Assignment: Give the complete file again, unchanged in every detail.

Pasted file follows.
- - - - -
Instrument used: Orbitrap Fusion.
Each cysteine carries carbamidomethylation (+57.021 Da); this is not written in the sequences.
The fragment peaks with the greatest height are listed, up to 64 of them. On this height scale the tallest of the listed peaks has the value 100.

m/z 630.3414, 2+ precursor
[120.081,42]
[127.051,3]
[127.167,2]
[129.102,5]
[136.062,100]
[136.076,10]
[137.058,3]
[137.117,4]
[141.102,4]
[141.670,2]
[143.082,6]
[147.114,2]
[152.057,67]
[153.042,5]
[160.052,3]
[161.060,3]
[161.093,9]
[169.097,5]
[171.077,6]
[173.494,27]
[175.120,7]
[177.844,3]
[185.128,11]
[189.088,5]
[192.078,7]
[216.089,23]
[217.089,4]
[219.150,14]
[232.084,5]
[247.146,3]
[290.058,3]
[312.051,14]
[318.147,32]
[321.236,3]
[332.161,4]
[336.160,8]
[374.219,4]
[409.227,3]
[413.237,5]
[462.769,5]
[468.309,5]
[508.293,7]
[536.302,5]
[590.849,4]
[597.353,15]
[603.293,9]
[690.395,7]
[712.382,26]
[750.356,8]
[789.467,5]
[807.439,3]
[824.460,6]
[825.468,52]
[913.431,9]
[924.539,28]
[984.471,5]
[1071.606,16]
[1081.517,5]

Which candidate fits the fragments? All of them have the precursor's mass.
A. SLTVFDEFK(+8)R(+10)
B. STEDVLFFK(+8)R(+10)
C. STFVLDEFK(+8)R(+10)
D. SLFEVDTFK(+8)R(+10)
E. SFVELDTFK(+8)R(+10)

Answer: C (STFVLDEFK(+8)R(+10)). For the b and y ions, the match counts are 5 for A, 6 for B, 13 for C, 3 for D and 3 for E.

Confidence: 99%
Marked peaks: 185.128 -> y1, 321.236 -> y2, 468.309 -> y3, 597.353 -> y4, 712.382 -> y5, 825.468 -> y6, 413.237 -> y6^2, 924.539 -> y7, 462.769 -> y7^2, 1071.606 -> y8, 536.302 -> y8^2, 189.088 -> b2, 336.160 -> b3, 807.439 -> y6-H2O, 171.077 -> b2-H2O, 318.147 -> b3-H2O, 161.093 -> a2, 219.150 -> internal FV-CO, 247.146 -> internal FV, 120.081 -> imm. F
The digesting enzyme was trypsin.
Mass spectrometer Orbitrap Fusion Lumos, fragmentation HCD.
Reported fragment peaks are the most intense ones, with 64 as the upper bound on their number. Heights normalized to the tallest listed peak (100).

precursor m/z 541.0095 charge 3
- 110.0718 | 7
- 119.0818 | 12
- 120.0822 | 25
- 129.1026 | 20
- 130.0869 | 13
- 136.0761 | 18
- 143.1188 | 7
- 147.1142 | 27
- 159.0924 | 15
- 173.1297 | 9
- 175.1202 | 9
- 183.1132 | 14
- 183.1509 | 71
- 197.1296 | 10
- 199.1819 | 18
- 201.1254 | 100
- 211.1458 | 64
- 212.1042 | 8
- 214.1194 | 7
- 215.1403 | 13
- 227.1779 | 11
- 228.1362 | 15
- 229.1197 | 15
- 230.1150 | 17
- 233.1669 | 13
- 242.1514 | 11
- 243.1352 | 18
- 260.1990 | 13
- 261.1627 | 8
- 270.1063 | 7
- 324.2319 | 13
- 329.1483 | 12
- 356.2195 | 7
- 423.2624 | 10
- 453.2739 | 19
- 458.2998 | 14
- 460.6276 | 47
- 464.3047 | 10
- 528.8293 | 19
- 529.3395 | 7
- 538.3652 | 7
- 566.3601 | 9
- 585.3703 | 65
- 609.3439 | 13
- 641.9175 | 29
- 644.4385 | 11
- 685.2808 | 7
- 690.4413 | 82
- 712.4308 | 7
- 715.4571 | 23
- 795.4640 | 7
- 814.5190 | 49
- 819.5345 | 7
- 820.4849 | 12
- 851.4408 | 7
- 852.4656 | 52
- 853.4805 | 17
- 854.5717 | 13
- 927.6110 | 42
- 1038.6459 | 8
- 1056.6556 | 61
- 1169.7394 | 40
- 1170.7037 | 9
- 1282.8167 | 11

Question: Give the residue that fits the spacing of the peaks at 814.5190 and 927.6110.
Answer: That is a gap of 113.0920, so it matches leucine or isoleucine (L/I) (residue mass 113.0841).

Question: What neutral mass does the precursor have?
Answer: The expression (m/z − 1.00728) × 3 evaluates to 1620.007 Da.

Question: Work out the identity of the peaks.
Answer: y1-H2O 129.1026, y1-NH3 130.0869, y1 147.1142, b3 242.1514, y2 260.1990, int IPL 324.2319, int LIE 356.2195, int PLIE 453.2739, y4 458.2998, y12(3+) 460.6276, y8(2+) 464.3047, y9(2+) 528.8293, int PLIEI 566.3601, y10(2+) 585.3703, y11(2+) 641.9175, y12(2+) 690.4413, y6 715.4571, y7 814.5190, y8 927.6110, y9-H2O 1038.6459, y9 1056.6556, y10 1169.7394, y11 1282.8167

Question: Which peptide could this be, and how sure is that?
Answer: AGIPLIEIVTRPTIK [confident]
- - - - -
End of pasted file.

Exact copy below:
Instrument used: Orbitrap Fusion.
Each cysteine carries carbamidomethylation (+57.021 Da); this is not written in the sequences.
The fragment peaks with the greatest height are listed, up to 64 of them. On this height scale the tallest of the listed peaks has the value 100.

m/z 630.3414, 2+ precursor
[120.081,42]
[127.051,3]
[127.167,2]
[129.102,5]
[136.062,100]
[136.076,10]
[137.058,3]
[137.117,4]
[141.102,4]
[141.670,2]
[143.082,6]
[147.114,2]
[152.057,67]
[153.042,5]
[160.052,3]
[161.060,3]
[161.093,9]
[169.097,5]
[171.077,6]
[173.494,27]
[175.120,7]
[177.844,3]
[185.128,11]
[189.088,5]
[192.078,7]
[216.089,23]
[217.089,4]
[219.150,14]
[232.084,5]
[247.146,3]
[290.058,3]
[312.051,14]
[318.147,32]
[321.236,3]
[332.161,4]
[336.160,8]
[374.219,4]
[409.227,3]
[413.237,5]
[462.769,5]
[468.309,5]
[508.293,7]
[536.302,5]
[590.849,4]
[597.353,15]
[603.293,9]
[690.395,7]
[712.382,26]
[750.356,8]
[789.467,5]
[807.439,3]
[824.460,6]
[825.468,52]
[913.431,9]
[924.539,28]
[984.471,5]
[1071.606,16]
[1081.517,5]

Which candidate fits the fragments? All of them have the precursor's mass.
A. SLTVFDEFK(+8)R(+10)
B. STEDVLFFK(+8)R(+10)
C. STFVLDEFK(+8)R(+10)
D. SLFEVDTFK(+8)R(+10)
E. SFVELDTFK(+8)R(+10)

Answer: C (STFVLDEFK(+8)R(+10)). For the b and y ions, the match counts are 5 for A, 6 for B, 13 for C, 3 for D and 3 for E.

Confidence: 99%
Marked peaks: 185.128 -> y1, 321.236 -> y2, 468.309 -> y3, 597.353 -> y4, 712.382 -> y5, 825.468 -> y6, 413.237 -> y6^2, 924.539 -> y7, 462.769 -> y7^2, 1071.606 -> y8, 536.302 -> y8^2, 189.088 -> b2, 336.160 -> b3, 807.439 -> y6-H2O, 171.077 -> b2-H2O, 318.147 -> b3-H2O, 161.093 -> a2, 219.150 -> internal FV-CO, 247.146 -> internal FV, 120.081 -> imm. F
The digesting enzyme was trypsin.
Mass spectrometer Orbitrap Fusion Lumos, fragmentation HCD.
Reported fragment peaks are the most intense ones, with 64 as the upper bound on their number. Heights normalized to the tallest listed peak (100).

precursor m/z 541.0095 charge 3
- 110.0718 | 7
- 119.0818 | 12
- 120.0822 | 25
- 129.1026 | 20
- 130.0869 | 13
- 136.0761 | 18
- 143.1188 | 7
- 147.1142 | 27
- 159.0924 | 15
- 173.1297 | 9
- 175.1202 | 9
- 183.1132 | 14
- 183.1509 | 71
- 197.1296 | 10
- 199.1819 | 18
- 201.1254 | 100
- 211.1458 | 64
- 212.1042 | 8
- 214.1194 | 7
- 215.1403 | 13
- 227.1779 | 11
- 228.1362 | 15
- 229.1197 | 15
- 230.1150 | 17
- 233.1669 | 13
- 242.1514 | 11
- 243.1352 | 18
- 260.1990 | 13
- 261.1627 | 8
- 270.1063 | 7
- 324.2319 | 13
- 329.1483 | 12
- 356.2195 | 7
- 423.2624 | 10
- 453.2739 | 19
- 458.2998 | 14
- 460.6276 | 47
- 464.3047 | 10
- 528.8293 | 19
- 529.3395 | 7
- 538.3652 | 7
- 566.3601 | 9
- 585.3703 | 65
- 609.3439 | 13
- 641.9175 | 29
- 644.4385 | 11
- 685.2808 | 7
- 690.4413 | 82
- 712.4308 | 7
- 715.4571 | 23
- 795.4640 | 7
- 814.5190 | 49
- 819.5345 | 7
- 820.4849 | 12
- 851.4408 | 7
- 852.4656 | 52
- 853.4805 | 17
- 854.5717 | 13
- 927.6110 | 42
- 1038.6459 | 8
- 1056.6556 | 61
- 1169.7394 | 40
- 1170.7037 | 9
- 1282.8167 | 11

Question: Give the residue that fits the spacing of the peaks at 814.5190 and 927.6110.
Answer: That is a gap of 113.0920, so it matches leucine or isoleucine (L/I) (residue mass 113.0841).

Question: What neutral mass does the precursor have?
Answer: The expression (m/z − 1.00728) × 3 evaluates to 1620.007 Da.

Question: Work out the identity of the peaks.
Answer: y1-H2O 129.1026, y1-NH3 130.0869, y1 147.1142, b3 242.1514, y2 260.1990, int IPL 324.2319, int LIE 356.2195, int PLIE 453.2739, y4 458.2998, y12(3+) 460.6276, y8(2+) 464.3047, y9(2+) 528.8293, int PLIEI 566.3601, y10(2+) 585.3703, y11(2+) 641.9175, y12(2+) 690.4413, y6 715.4571, y7 814.5190, y8 927.6110, y9-H2O 1038.6459, y9 1056.6556, y10 1169.7394, y11 1282.8167

Question: Which peptide could this be, and how sure is that?
Answer: AGIPLIEIVTRPTIK [confident]